It’s not the homeless driving this restaurant from downtown Kelowna, it’s the taxes | iNFOnews | Thompson-Okanagan's News Source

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It’s not the homeless driving this restaurant from downtown Kelowna, it’s the taxes

La Petite Maison is closing to make way for a cannabis shop.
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December 02, 2019 - 6:00 AM

La Petite Maison is a tiny restaurant operating just off the beat in downtown Kelowna.

According to its owner and numerous ratings web sites, it’s a five-star eatery, but it’s shutting down at the end of December.

“I have a lot of homeless people in my area,” owner Geof Holman told “No homeless people in my area have ever impacted my business. I’m an economic refugee. It’s just not cost effective to be in the restaurant business here.”

Holman emailed after reading a story about Boyd Tire and Auto Service owner Chad Abougoush complaining about the negative impact the homeless had on his business for the past few years.

He wanted to make a point that increasing property values are making it unaffordable for small independent businesses – especially restaurants – to survive in Kelowna.

“My building is an old house, due to be torn down and replaced with a cannabis store and some other uses,” he wrote. “I have looked to relocate in Kelowna but rents and taxes make it uneconomic to stay.”

He doesn’t blame the landlord for tearing down the house he rents next to the Columbia bottle depot on St. Paul Street, to build a larger two-storey building.

The way Holman’s lease is structured, he pays rent plus the property taxes on the site.

Those taxes, he said, have climbed from about $400 a year when he opened six years ago to more than $1,400 this year as land prices increased in the downtown core faster than other areas.

City and B.C. Assessment stats back that up.

In 2015 the 0.17 acre property with its 1,000 square foot house (built in 1960) was assessed at $465,000. In 2019, the value had risen to $1.1 million, with the house being valued at a mere $25,800.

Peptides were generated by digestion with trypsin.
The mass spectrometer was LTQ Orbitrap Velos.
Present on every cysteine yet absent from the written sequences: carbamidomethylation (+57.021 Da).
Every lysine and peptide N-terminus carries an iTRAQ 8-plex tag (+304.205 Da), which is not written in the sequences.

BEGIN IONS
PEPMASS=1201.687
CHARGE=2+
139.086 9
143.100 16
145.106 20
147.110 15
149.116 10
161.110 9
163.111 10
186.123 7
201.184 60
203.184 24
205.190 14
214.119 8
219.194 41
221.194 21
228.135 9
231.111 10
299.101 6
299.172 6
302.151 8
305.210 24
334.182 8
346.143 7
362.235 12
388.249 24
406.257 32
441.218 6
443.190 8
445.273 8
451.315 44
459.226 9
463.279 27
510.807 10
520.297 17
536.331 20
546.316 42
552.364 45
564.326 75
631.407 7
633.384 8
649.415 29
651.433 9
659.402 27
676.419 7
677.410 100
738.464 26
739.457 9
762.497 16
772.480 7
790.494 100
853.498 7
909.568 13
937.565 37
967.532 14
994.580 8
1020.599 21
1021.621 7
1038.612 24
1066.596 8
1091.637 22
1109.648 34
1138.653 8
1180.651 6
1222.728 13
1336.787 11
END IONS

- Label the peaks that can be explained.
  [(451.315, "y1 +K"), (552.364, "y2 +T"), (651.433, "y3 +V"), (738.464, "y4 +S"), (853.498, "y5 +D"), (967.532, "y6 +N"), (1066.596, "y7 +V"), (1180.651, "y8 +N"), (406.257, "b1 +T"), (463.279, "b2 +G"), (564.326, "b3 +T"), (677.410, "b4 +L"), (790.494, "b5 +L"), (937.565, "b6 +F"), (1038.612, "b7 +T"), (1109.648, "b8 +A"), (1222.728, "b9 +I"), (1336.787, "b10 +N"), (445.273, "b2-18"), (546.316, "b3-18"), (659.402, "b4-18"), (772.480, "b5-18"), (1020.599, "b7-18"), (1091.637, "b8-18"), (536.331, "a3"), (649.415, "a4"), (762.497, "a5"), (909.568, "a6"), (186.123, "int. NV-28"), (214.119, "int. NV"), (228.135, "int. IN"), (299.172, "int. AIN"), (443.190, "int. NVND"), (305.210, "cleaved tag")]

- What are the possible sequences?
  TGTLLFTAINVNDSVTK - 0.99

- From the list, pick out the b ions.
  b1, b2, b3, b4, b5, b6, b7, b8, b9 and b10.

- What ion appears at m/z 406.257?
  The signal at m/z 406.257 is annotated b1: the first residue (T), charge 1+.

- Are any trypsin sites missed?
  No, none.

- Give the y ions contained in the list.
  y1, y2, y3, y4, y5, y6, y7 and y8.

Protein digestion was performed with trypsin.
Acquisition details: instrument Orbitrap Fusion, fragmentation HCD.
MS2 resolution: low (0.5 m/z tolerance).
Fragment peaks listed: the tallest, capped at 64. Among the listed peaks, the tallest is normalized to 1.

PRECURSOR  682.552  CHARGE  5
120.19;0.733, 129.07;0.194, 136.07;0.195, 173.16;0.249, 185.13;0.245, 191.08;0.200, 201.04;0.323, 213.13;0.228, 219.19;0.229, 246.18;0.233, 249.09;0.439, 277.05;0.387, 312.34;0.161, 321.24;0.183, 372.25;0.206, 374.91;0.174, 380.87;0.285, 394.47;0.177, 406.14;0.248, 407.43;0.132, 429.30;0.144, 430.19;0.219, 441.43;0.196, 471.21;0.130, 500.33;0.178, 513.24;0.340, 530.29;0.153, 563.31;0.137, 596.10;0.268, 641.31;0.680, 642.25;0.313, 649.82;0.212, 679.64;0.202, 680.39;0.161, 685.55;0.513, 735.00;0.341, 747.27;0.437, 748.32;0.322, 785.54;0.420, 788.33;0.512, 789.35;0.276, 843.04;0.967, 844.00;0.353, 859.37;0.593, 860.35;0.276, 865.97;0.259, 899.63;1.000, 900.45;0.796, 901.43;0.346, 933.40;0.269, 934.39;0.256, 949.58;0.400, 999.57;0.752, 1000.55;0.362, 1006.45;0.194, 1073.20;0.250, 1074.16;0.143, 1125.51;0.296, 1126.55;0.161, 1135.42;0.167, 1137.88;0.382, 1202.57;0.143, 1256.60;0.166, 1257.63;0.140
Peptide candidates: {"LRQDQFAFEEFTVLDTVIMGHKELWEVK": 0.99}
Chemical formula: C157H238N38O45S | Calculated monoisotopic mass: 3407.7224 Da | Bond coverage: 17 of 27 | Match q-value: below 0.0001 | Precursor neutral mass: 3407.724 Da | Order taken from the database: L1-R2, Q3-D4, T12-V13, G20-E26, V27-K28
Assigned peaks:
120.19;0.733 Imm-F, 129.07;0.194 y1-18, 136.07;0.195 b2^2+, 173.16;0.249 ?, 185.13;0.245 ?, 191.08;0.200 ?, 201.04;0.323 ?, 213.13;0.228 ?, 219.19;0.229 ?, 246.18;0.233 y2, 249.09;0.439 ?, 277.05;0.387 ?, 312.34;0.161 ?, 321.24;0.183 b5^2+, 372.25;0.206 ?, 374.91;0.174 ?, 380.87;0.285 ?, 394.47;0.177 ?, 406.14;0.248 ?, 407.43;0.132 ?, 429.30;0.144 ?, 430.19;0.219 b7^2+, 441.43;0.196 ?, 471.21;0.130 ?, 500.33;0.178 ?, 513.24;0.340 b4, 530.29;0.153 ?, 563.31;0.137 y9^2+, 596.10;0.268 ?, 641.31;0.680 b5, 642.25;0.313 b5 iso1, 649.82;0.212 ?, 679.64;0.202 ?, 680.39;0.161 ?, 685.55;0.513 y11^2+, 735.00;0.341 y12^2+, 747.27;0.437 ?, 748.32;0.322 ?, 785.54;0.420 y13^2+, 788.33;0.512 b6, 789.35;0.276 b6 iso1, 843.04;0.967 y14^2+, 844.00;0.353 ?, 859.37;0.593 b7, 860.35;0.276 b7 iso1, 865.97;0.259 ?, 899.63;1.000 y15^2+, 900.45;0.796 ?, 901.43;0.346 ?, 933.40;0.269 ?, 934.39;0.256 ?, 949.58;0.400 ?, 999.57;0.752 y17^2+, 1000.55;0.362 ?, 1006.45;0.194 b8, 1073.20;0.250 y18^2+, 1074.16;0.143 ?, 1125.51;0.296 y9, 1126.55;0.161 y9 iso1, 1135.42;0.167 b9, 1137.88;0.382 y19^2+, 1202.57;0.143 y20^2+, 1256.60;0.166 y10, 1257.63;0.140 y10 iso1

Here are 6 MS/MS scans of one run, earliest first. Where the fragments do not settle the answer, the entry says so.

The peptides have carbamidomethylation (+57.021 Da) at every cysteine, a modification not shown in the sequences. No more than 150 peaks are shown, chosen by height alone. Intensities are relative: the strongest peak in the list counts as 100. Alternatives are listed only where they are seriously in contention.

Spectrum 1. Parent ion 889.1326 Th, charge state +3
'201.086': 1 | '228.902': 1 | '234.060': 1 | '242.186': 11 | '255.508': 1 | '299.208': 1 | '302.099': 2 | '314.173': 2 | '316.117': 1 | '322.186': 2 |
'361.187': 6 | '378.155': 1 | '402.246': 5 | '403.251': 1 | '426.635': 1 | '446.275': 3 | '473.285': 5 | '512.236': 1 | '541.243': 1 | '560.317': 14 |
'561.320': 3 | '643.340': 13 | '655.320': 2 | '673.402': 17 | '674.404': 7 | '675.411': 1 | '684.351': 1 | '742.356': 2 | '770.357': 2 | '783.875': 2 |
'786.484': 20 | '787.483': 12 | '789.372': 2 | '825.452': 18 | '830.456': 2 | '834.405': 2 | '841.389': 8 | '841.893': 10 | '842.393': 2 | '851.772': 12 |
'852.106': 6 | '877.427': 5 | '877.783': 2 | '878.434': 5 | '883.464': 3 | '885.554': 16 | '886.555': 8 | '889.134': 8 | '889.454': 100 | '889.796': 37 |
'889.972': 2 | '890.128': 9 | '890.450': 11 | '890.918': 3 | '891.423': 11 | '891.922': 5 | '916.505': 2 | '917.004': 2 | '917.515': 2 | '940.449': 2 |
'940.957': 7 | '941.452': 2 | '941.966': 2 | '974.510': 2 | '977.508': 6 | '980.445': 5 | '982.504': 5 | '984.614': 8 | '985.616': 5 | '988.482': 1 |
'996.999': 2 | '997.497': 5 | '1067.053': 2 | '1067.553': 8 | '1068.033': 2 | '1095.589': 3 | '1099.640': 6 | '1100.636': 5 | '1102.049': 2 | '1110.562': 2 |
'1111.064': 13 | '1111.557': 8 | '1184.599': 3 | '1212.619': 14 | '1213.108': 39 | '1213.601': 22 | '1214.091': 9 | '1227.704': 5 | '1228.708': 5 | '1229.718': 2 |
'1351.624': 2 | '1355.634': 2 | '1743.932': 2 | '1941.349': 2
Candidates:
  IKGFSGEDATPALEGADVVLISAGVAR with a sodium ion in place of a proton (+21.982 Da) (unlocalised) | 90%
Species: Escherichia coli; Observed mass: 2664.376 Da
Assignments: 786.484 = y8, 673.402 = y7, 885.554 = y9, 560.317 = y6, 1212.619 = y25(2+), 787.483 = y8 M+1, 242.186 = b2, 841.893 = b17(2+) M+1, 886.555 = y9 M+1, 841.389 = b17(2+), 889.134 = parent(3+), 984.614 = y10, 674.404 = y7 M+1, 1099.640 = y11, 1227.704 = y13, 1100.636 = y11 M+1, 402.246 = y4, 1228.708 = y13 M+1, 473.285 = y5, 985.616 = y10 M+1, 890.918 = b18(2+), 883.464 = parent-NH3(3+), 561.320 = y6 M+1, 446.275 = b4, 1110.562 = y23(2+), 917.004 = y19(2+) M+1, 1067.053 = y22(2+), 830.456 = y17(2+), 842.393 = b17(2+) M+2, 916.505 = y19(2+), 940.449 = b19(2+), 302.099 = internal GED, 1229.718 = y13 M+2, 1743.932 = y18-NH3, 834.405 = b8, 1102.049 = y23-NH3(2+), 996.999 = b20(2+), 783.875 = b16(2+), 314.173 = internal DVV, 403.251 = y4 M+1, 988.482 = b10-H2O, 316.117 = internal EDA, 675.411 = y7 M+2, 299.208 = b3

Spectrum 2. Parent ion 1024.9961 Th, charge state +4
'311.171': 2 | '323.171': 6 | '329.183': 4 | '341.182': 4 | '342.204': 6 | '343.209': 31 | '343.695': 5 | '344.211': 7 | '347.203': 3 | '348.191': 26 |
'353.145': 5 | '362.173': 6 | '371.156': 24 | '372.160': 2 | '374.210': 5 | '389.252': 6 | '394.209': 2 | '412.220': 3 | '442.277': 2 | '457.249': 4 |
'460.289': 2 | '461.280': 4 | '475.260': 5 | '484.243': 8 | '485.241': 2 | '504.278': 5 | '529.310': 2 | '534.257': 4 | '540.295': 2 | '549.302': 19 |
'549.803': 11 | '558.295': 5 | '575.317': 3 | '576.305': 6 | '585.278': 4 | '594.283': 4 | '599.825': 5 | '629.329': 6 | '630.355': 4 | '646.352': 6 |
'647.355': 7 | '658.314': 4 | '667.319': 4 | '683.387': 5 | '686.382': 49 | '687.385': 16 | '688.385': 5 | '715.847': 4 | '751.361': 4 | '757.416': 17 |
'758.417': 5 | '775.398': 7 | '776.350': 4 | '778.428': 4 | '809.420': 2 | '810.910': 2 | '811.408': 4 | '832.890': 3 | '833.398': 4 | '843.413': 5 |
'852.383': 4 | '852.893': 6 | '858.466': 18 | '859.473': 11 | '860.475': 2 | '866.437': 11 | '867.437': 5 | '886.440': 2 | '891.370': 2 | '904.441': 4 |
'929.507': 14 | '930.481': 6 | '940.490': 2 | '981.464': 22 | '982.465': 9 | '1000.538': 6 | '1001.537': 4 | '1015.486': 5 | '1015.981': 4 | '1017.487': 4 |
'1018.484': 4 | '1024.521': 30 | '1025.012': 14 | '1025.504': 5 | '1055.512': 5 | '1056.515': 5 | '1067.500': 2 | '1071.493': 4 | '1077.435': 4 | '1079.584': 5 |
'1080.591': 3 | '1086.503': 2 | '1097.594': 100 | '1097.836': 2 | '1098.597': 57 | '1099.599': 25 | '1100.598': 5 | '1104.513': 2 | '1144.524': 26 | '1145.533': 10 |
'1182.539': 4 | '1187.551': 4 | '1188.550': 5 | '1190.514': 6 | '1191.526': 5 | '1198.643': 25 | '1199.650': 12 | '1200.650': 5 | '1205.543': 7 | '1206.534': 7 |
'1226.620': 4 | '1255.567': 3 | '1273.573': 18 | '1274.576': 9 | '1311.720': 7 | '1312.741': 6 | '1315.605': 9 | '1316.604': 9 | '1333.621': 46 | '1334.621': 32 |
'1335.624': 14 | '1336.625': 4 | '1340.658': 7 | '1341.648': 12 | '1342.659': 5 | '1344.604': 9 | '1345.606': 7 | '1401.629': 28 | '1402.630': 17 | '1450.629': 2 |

Taxes this year were $14,586.

La Petite Maison has 16 seats but can fit twenty “friendly,” Holman said.

That means profit margins are slim and the continuing increases in taxes have taken their toll not only on his current location but on other commercial property throughout the city. He’s not been able to find another affordable location.

And the demographics of the city make it even harder to survive.

“This town is a retirement town,” Holman said. “It has always been a retirement town and always will be.”

Many of his customers are seniors who disappear in the winter.

He doesn’t buy into the idea that the boom in residential housing in his neighbourhood will bring in new clients, arguing that most of the new owners are snowbirds and the high housing costs are leaving too little disposable income for others to be able to afford to go out for dinner.

He also doesn’t buy into the idea that young tech workers will fill the gap.

“What young tech people? Give me a break,” he said. “Number one, most of those jobs are contract, short term, maybe up to two years. Number two, they don’t want to come here because nothing’s happening. They’d rather work in Vancouver or New Westminster. They’re not going to establish families because they can’t afford to buy a house.”

Holman knows of other small restaurants that are struggling with high rents which, he said, can be $11,000 a month on Bernard Avenue (including taxes).

He plans to open a restaurant next spring in Edmonton.

To contact a reporter for this story, email Rob Munro or call 250-808-0143 or email the editor. You can also submit photos, videos or news tips to the newsroom and be entered to win a monthly prize draw.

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